Prof. dr. Gunnar Lindahl
Dept. of Laboratory Medicine, Lund University, Lund, Sweden

Escape from innate and adaptive immunity by Streptococcus pyogenes:
role of M protein.
The Gram-positive bacterium Streptococcus pyogenes (group A streptococcus) is one of the most common human pathogens. The most extensively studied virulence factor of this pathogen is M protein, identified by Lancefield in 1928 and the first bacterial surface protein implicated in virulence. Importantly, M protein of different S. pyogenes strains varies in sequence, in particular in the N-terminal hypervariable region (HVR), allowing clinical isolates to be divided into about 200 M types. Classical work showed that M protein confers resistance to phagocytosis. Thus, M protein plays an essential role in evasion of innate immunity. All available evidence indicates that phagocytosis resistance results from ability of the M protein to block deposition of complement on the bacterial surface. The mechanism involves ‘hijacking’ of at least one human plasma protein to the surface-bound M protein. In particular, many M proteins hijack human fibrinogen or the complement inhibitor C4BP to block complement deposition. The key role of M protein in virulence makes it a major target for protective antibodies, which are mainly directed against the N-terminal HVR and are type-specific. But what is the function of the HVR, making it a target for protective antibodies? We have devoted much work to this problem, because hypervariability is a phenomenon of major importance in microbiology and immunology, making it of considerable interest to understand it at a molecular level. Our data indicate that most, and possibly all, M protein HVRs bind a human plasma protein, a property that is retained in spite of the extreme sequence divergence. In particular, many HVRs bind the complement inhibitor C4BP, which is implicated in phagocytosis resistance. Moreover, some HVRs bind the complement regulator factor H, which unexpectedly does not confer phagocytosis resistance, emphasizing the difficulty in understanding the role of a bound human protein.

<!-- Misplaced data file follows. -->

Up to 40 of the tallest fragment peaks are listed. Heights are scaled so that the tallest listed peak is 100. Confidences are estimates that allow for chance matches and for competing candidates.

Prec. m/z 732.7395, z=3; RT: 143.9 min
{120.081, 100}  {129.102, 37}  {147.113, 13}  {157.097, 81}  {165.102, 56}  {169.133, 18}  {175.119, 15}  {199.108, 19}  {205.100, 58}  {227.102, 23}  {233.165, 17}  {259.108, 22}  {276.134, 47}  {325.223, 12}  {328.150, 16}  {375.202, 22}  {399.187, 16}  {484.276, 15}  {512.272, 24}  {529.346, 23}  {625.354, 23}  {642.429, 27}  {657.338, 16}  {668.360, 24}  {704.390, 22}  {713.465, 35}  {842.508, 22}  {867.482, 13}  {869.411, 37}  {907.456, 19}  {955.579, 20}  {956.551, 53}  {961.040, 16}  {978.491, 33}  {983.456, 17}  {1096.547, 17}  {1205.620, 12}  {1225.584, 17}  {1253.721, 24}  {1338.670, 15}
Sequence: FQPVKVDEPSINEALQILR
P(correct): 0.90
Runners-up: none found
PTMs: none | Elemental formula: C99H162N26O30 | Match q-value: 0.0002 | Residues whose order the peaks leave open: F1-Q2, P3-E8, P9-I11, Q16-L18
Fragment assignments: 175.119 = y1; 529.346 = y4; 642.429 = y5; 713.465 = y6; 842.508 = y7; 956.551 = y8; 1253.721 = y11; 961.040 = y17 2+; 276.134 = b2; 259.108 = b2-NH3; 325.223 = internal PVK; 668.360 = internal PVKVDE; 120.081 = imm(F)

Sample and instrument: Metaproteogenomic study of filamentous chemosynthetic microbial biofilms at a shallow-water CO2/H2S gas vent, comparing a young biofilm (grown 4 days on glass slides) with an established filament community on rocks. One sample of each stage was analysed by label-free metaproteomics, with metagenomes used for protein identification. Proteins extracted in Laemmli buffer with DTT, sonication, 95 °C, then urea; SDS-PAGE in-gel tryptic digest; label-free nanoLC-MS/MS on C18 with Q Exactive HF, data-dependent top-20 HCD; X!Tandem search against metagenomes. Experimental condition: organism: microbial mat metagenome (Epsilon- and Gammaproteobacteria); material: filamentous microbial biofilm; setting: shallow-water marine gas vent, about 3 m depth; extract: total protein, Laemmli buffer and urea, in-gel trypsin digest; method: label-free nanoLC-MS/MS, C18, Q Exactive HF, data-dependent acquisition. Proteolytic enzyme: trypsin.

Our recent work indicates that the HVR of an M protein escapes antibodies not only through sequence variability but also through a second mechanism. While the HVR is generally assumed to be under strong selective pressure and to elicit a strong immune response, we made the paradoxical finding that the HVR is weakly immunogenic. Apparently, the function of the HVR is so important, that S. pyogenes has evolved two mechanisms to evade antibodies to this region in M protein: sequence variability and weak immunogenicity. Work is in progress to identify the molecular basis for the weak anti-HVR response. Weak immunogenicity may be an underestimated mechanism of immune evasion that could be of general importance.

Dr. Thijn R. Brummelkamp
Groupleader at Dutch Cancer Society (NKI/AVL) Amsterdam, The Netherlands

Haploid genetic cell screening in host-pathogen biology.